Tuesday 3 January 2017

Nostalgia for "my" Doctor

Last night I listened to the Big Finish adaptation of Andy Lane's novel Original Sin and as the first few scenes unfolded I was struck by a funny sense of nostalgia. This might be the ninth adaptation Big Finish has put out but it was the first one that really felt to me like one of those old novels I grew up on.

This isn't to say the other releases haven't been good, the worst I can honestly say is that I thought The Highest Science wasn't as funny as the book but it was still entertaining. Rather, its just that all the ingredients were present in this one in just the right ratios and just the right places.

You've got the in medias res beginning as we join Benny and the Doctor at the end of a mainly unseen adventure. You've got Benny, Chris and Roz together, which was the definitive TARDIS team of The New Adventures as far as I'm concerned (I never got on with the guntoting space marine version of Ace). You have a discussion of the Doctor's morality, albeit not a terribly compelling one, with the serial killer Zebulon Pryce. Most of all, though, there's the scenes in the Overcities of 30th century Earth teeming with aliens and sly little reference like the Birostrop character.

One of the big selling points of the Virgin era was that the books had a pretty solid sense of what the future looked like in the Doctor Who universe but, sadly, not many of the books Big Finish have been able to adapt have been ones using that solid future continuity. What little we've seen of that future in the adaptations have been isolated outposts of the Earth Empire (Love And War, The Romance Of Crime) or random archaeological expeditions to the edge of space in that era (Theatre Of War, The Highest Science) with this being the first time the series has done the sweeping space opera I remember from that era.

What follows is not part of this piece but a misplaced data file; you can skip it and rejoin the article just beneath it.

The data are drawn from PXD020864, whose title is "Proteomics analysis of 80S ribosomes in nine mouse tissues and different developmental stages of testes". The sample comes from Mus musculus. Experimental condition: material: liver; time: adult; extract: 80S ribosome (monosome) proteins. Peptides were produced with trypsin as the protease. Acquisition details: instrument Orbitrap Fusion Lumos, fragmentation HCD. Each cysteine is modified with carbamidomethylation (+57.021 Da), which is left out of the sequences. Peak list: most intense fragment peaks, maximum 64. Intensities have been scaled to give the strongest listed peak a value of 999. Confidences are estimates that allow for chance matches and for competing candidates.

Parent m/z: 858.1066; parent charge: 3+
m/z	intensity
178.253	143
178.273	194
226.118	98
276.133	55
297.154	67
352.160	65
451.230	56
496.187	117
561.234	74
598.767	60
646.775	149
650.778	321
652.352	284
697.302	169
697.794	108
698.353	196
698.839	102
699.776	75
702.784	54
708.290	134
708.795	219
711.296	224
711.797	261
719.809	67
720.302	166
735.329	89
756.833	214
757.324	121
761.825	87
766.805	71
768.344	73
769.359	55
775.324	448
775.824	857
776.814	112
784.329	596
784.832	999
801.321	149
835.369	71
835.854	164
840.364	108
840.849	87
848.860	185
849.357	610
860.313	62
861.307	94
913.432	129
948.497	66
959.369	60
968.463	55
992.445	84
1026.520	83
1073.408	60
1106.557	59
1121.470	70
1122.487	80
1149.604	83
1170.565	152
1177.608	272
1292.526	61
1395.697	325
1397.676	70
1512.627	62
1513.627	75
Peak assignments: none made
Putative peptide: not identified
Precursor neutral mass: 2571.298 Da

Given that the adaptations seem to be ending with Cold Fusion (which I am so very much looking forward to) its nice they got in one like this before the end, a real nostalgia fest for the majestic height of the novel line.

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